Uber London ban: App loses licence to operate in capital
When Transport for London’s decided to scrap Uber’s operating licence, a conflict arose between unions, politicians & rival services on one side – who celebrate the decision as a historic victory – & Uber, who condemned TFL’s announcement as a sign of London’s inability to deal with a state-of-the-art business.
The transport authority has determined Uber to be unfit & proper to hold a private hire operator licence, saying that the company’s approach & conduct “demonstrate a lack of corporate responsibility in relation to a number of issues which have potential public safety & security implications”.
Uber were quick to criticise London Mayor Sadiq Khan, who they see as a man who had “caved in to a small number of people who want to restrict consumer choice,” as stated by Tom Elvidge, general manager of the London branch of Uber.
Whilst TFL mentioned it’s concerns towards Uber’s approach in reporting serious criminal offences, Mr Elvidge insisted that Uber drivers are not only licensed by TFL, with the same background checks as black cab drivers, but that the company have always followed TfL rules on reporting serious incidents, working closely with the Metropolitan Police.
Sadiq Khan, however, only spoke highly of the decision to revoke Uber’s license.
“All companies in London must play by the rules & adhere to the high standards we expect – particularly when it comes to the safety of customers… It would be wrong if TfL continued to license Uber if there is any way that this could pose a threat to Londoners’ safety & security.
“Uber has not shown itself to be a fit & proper operator. It stands accused by the police of failing to properly handle serious allegations of rape & sexual assault of passengers. It had to be dragged through the courts to recognise its responsibility to provide even the most basic rights & protections to Uber drivers,” he said.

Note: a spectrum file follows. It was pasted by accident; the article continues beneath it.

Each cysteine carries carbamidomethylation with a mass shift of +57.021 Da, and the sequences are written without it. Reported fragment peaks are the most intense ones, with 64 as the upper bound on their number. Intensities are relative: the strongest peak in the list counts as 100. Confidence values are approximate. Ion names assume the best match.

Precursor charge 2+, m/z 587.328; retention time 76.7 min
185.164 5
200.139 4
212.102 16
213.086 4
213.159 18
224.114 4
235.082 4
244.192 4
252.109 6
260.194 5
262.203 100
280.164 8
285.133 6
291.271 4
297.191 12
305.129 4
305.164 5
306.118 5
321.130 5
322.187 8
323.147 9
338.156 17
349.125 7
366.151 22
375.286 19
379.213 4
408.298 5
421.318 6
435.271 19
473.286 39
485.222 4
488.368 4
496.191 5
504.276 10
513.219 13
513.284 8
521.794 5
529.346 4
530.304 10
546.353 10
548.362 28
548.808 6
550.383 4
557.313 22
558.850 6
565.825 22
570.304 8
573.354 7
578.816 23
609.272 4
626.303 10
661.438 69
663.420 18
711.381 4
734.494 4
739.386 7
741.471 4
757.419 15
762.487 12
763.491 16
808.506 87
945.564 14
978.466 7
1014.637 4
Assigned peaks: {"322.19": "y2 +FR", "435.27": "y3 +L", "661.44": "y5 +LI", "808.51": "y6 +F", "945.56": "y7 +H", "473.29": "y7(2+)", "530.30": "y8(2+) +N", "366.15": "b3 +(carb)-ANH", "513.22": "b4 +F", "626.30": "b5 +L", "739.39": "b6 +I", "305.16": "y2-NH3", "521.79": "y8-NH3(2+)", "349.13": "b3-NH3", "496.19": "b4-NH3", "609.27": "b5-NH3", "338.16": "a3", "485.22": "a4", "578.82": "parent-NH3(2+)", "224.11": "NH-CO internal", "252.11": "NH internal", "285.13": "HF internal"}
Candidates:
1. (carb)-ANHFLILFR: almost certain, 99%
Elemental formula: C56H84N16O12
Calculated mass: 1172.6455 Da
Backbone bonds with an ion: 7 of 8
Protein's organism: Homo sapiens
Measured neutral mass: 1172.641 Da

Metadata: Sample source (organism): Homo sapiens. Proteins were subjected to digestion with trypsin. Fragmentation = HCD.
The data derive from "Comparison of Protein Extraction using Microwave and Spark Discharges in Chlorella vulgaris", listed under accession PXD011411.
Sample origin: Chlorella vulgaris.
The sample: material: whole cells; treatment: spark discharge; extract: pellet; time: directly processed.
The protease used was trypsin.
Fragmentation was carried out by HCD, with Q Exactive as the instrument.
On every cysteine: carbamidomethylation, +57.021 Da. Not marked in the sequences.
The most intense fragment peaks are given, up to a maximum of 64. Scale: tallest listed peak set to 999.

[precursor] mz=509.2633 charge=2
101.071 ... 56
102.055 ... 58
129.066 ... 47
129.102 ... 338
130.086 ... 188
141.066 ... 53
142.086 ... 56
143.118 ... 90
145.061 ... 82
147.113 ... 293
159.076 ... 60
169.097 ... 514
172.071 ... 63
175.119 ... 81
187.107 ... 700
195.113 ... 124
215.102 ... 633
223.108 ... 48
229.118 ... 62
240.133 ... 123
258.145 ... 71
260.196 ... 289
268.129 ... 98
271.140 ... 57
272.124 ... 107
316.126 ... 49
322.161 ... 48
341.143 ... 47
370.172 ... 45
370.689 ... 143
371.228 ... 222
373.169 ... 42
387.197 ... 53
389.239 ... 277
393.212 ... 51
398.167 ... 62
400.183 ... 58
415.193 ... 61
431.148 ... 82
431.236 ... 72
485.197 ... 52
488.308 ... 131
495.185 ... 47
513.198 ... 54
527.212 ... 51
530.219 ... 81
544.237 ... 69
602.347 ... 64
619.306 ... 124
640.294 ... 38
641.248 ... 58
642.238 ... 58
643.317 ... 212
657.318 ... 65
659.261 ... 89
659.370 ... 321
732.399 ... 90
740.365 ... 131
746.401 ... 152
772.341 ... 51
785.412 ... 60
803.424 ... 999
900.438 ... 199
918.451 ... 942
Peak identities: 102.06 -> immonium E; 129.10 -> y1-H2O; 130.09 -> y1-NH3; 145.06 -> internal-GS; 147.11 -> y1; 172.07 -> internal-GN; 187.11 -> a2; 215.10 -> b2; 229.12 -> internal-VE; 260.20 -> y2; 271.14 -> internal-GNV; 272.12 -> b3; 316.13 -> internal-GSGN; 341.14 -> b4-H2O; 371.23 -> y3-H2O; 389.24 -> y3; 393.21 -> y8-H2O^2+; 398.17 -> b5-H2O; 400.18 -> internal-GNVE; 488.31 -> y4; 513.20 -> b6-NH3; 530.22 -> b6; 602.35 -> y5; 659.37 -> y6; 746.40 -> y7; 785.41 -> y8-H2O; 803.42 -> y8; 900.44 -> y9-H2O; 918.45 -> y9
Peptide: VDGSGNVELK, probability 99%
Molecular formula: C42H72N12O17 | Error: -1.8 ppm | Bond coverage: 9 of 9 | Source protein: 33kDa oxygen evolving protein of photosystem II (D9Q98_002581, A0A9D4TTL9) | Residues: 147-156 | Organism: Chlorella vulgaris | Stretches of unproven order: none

Up to 3.5 million people use Uber in London, & Mr Elvidge believes the decision would “deprive Londoners of a convenient & affordable form of transport”, as well as potentially put out 40,000 licensed drivers out of work. Within hours of the decision, Uber had launched an online petition challenging it & emailed users asking them to support it, gaining over a quarter of a million virtual signatures within a few days.
Uber has recently come under pressure in the UK, with critics claiming that the privately-owned company has an unfair advantage over competition, nor does it do enough to eradicate cases of violence involving drivers.
A private hire operating rival, Mytaxi, were satisfied with Uber’s grievances. “We believe that Uber’s business model is based on pumping large amounts of private equity money into maintaining artificially low prices to drive out competition, in preparation for raising prices once it has gained a monopoly role in the market,” mytaxi’s UK general manager, Andy Batty, said.
The Licensed Taxi Drivers Association, a vocal critic of Uber in the UK, said that TfL had done the right thing to put public safety first.
“Since it first came onto our streets Uber has broken the law, exploited its drivers & refused to take responsibility for the safety of passengers.
“We expect Uber will again embark on a spurious legal challenge against the Mayor & TfL, & we will urge the court to uphold this decision. This immoral company has no place on London’s streets”, Steve McNamara, the General Secretary of the LTDA said.